Imagination is easy by comparison to creativity. Let´s do a little test. Close your eyes and allow your imagination to take you wherever it wants to go. Fun!! Right? And easy.
Now focus that imagination a little bit more towards something you desire to create. It can be a thing or an experience. Awesome!!! Now focus in a little more. Get a little more detail. Sweet!!!
Keep repeating until you have as much clarity as you can get. Now, go create it.
What began as imagination can become a creative act. But for that to happen, imagination must be refined into the process of creation.
Creativity is the process by which we refine imagination.
Let´s take a look at one more thing. Inspiration!
"Inspiration is for amateurs; the rest of us just show up and get to work. If you wait around for the clouds to part and a bolt of lightning to strike you in the brain, you are not going to make an awful lot of work," Chuck Close
Moments of inspiration are always welcomed. But inspiration is infrequent and therefore unreliable. If I wait to step into action on the bases of inspiration, not much would ever get done, and that´s the point that Chuck Close is making.
Stepping into action can be the catalyst for inspiration. “Do something! Anything!” is often better than doing nothing at all.
Flow states (inspired states) are the outcome of action. More precisely, action within the context of challenge.
Mihaly Csikszentmihaly, defines flow in his book by the same title as, “the state in which people are so involved in an activity that nothing else seems to matter; the experience itself is so enjoyable that people will do it even at great cost, for the sheer sake of doing it.”
He also offers this definition of how a flow state is experienced. “The best moments usually occur when a person´s body or mind is stretched to its limits in a voluntary effort to accomplish something difficult and worthwhile.”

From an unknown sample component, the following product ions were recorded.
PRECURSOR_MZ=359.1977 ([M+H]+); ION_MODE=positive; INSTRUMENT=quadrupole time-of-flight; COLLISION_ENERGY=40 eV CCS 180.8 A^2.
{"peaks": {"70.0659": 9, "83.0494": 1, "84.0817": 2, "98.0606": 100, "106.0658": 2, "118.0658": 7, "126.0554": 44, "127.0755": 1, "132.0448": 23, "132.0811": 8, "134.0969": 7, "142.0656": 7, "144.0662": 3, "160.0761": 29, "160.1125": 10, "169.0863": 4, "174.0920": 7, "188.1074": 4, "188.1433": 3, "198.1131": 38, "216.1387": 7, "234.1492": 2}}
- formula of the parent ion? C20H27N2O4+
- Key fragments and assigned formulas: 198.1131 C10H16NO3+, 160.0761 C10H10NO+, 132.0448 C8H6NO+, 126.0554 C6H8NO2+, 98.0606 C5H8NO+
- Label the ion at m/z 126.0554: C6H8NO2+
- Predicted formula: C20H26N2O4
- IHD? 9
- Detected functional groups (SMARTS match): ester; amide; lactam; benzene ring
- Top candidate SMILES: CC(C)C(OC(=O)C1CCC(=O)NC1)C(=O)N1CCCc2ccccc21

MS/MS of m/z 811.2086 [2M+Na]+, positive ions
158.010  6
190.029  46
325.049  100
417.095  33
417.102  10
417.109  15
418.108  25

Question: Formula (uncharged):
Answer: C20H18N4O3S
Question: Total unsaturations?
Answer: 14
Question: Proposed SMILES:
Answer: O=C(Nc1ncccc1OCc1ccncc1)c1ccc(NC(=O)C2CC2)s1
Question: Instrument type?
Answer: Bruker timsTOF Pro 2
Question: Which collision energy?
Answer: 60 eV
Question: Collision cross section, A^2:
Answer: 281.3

Here´s a little equation to help grasp this: skill + challenge (stretch) + growth mindset = flow.
That equation alone requires an entire post by itself. So, stay tuned!!
But again, it is preparation and perseverance that open up the opportunity to experience flow.
I recently finished George Mumford’s latest book, “Unlocked.” Two of my takeaways from it were “no struggle, no swag,” and “chop wood, carry water.”
“Chop wood, carry water.”
“Chop wood, carry water,” is a snippet of a Zen quote, “Before Enlightenment chop wood, carry water. After enlightenment chop wood carry water.”
Both statements are about showing up every day to do the work. Despite the difficulties. The struggle. Despite the mundane.
The interesting thing about the mundane, according to Erwin McManus, is that we often find the miraculous hidden within it.
Mumford´s point is Seneca´s definition of luck. Do the work – repeatedly. Persevere. Eventually, the opportunity will present itself and you´ll step into it with confidence knowing that this is your time.
Let´s wrap this up. Luck is about preparation and perseverance waiting for opportunity. In the interim - that time between the initial desire and outcome there will be opportunities to experience periods of challenge that will stretch you. As you work through it, you enter flow. Those moments of inspired imagination are refined into creative acts. You step into the miracle. You´ve arrived.
Other´s will look at who you´ve become and what you´ve accomplished and say, “Oh, that I could be so lucky.”